That second article still doesn't make any sense. It seems to be saying if they had used a process that nobody used at that time then they would have reached a more correct result.

It doesn't matter what their job was, there is no causal link between the occurance of an earthquake that might kill people and any person's action. You can't hold people criminally liable for acts of nature. It's even more ridiculous if they are indeed liable to pay $10m damages. What is that for? For the damage caused by the earthquake?? How could a prediction stop buildings from being damaged??

Steadyniacki
Oct 28th, 2012, 03:57 AM
What the fucking fuck.

ivanban
Oct 28th, 2012, 02:10 PM
That second article still doesn't make any sense. It seems to be saying if they had used a process that nobody used at that time then they would have reached a more correct result.

It doesn't matter what their job was, there is no causal link between the occurance of an earthquake that might kill people and any person's action. You can't hold people criminally liable for acts of nature. It's even more ridiculous if they are indeed liable to pay $10m damages. What is that for? For the damage caused by the earthquake?? How could a prediction stop buildings from being damaged??

I agree.

But, also, if they didn't know for certain if danger of big earthquake is big - why did they say to citizens to calm down because there is no danger?! Couldn't they simply say that they don't know how great danger is?!

Suddenly, this doesn't seem so naive to me :confused: IMO sentencing them to jail is way out of the order but they should certainly lose their jobs for giving people false hopes even though they weren't certain about the extent of danger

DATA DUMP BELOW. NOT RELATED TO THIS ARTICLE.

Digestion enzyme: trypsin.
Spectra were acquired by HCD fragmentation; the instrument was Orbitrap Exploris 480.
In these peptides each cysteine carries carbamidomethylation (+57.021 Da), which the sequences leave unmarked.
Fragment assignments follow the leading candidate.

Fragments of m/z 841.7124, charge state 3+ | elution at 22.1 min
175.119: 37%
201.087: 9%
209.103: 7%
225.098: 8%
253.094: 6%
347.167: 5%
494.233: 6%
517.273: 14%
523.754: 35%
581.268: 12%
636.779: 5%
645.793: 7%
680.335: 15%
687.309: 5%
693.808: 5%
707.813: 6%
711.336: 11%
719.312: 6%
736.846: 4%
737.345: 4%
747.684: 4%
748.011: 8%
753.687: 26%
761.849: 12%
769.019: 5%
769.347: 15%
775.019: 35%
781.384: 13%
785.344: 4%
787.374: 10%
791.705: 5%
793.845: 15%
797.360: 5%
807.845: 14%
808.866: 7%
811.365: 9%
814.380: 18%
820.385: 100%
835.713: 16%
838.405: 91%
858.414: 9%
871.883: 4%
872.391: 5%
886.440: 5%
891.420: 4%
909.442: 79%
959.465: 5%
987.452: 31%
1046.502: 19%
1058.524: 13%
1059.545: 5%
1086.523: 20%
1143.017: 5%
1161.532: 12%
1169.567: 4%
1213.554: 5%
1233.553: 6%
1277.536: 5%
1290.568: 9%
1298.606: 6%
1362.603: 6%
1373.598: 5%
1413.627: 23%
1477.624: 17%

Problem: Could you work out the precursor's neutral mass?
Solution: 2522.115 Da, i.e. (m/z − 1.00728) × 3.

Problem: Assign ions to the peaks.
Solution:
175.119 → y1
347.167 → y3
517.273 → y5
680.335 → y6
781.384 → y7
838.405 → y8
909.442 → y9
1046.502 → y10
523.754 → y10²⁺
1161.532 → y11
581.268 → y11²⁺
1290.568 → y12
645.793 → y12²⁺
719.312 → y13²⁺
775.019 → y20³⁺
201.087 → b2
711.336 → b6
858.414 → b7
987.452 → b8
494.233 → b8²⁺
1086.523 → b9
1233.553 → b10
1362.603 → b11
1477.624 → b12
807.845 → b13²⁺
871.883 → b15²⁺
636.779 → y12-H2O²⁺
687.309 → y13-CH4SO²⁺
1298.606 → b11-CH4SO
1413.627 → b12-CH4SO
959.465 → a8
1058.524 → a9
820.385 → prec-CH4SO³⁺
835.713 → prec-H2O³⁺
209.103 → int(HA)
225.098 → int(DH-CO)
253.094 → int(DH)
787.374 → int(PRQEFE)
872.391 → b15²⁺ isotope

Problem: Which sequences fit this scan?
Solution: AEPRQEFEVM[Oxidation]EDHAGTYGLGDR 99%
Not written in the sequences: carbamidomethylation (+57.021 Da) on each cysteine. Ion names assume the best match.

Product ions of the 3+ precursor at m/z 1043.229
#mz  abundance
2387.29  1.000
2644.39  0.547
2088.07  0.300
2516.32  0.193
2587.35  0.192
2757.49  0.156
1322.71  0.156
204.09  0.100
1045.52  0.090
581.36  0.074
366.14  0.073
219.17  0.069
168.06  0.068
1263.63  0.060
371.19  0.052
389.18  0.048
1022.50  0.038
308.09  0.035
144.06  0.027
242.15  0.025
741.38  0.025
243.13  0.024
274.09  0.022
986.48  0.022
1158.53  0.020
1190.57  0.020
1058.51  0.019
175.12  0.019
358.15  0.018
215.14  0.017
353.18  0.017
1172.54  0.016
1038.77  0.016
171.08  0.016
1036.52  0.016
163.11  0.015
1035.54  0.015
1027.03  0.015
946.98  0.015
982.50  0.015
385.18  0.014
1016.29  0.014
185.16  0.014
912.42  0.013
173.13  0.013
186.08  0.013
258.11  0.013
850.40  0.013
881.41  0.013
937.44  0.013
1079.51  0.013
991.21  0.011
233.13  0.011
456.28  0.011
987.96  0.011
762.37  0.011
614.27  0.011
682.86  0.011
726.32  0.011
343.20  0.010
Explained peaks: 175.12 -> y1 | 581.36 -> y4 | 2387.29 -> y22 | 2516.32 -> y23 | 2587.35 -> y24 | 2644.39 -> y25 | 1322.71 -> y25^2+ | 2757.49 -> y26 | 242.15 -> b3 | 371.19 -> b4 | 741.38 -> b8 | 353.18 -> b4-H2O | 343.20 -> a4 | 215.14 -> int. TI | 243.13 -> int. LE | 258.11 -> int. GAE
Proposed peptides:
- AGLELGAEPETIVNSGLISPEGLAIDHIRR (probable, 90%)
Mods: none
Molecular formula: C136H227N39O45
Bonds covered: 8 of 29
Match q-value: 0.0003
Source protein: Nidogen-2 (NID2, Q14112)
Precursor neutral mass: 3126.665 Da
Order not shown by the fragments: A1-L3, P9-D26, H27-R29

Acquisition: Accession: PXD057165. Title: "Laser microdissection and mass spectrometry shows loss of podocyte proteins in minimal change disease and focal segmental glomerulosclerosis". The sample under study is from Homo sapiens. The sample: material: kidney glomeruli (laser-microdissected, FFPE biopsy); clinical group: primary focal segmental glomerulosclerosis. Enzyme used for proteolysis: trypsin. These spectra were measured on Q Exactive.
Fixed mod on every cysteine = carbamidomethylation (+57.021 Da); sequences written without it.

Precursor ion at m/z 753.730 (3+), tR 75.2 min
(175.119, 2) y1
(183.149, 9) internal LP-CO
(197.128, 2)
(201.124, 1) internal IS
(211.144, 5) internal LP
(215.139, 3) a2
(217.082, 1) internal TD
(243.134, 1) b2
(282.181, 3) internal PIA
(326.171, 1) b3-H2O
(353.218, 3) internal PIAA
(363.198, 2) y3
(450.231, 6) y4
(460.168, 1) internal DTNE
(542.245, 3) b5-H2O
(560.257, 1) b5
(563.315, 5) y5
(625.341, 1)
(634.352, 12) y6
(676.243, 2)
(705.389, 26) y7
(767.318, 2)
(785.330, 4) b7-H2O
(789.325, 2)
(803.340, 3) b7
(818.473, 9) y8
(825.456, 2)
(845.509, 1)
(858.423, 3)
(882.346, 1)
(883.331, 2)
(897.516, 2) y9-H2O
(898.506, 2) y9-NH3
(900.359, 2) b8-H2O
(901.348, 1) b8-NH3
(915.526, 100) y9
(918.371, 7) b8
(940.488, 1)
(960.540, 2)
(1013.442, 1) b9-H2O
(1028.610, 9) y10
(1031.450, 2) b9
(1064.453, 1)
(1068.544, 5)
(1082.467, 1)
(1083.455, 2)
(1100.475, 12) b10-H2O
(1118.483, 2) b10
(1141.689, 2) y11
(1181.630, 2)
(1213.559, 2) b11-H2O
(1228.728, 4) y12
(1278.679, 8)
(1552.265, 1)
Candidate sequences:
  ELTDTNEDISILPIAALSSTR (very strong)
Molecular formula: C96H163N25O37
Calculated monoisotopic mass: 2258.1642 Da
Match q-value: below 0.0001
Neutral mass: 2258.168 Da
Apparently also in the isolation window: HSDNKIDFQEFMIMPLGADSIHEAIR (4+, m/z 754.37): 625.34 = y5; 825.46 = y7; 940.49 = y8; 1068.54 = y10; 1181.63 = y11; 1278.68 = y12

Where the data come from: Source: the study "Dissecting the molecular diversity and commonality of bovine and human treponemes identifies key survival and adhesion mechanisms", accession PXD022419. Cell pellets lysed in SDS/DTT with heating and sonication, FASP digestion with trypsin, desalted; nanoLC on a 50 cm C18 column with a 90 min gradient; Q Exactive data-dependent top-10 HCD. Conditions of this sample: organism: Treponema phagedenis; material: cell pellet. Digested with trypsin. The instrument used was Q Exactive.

Alizé Molik
Oct 28th, 2012, 02:47 PM
I agree.

But, also, if they didn't know for certain if danger of big earthquake is big - why did they say to citizens to calm down because there is no danger?! Couldn't they simply say that they don't know how great danger is?!

Suddenly, this doesn't seem so naive to me :confused: IMO sentencing them to jail is way out of the order but they should certainly lose their jobs for giving people false hopes even though they weren't certain about the extent of danger

What I can't find in any article is whether the scientists were charged because they failed to predict the earthquake or because of the incorrect advice. Either way I think blaming individuals for a natural disaster is insane.

I think this speaks more to the serious issues the judiciary has in Italy. They are thinking like politicians scape-goating rather than applying the law and exercising judicial power in a proper way.

Mateo Mathieu
Oct 28th, 2012, 03:04 PM
What the fuck? :unsure:

Whitehead's Boy
Oct 28th, 2012, 03:58 PM
why did they say to citizens to calm down because there is no danger?!

That's not what they said. They never said that there was "no danger". A bunch of scientists in a earthquake-prone country would never say such a thing.

According to this article:

http://www.guardian.co.uk/world/2012/oct/23/italian-scientist-earthquake-condemns-court

But Eva insisted neither he nor his colleagues had given any reassurances in their brief, 40-minute meeting. "We always maintained it was not possible to predict or exclude an earthquake," he said.

And this:

http://www.bbc.co.uk/news/magazine-20097554

The scientists met, they did a risk assessment and they concluded there was an increased risk but the absolute risk was very low. They concluded they couldn't be confident there would be an earthquake. However this afterwards got communicated and understood by the public as a message that they could be confident there could not be an earthquake… that's what people understood and that's what has led to this court case.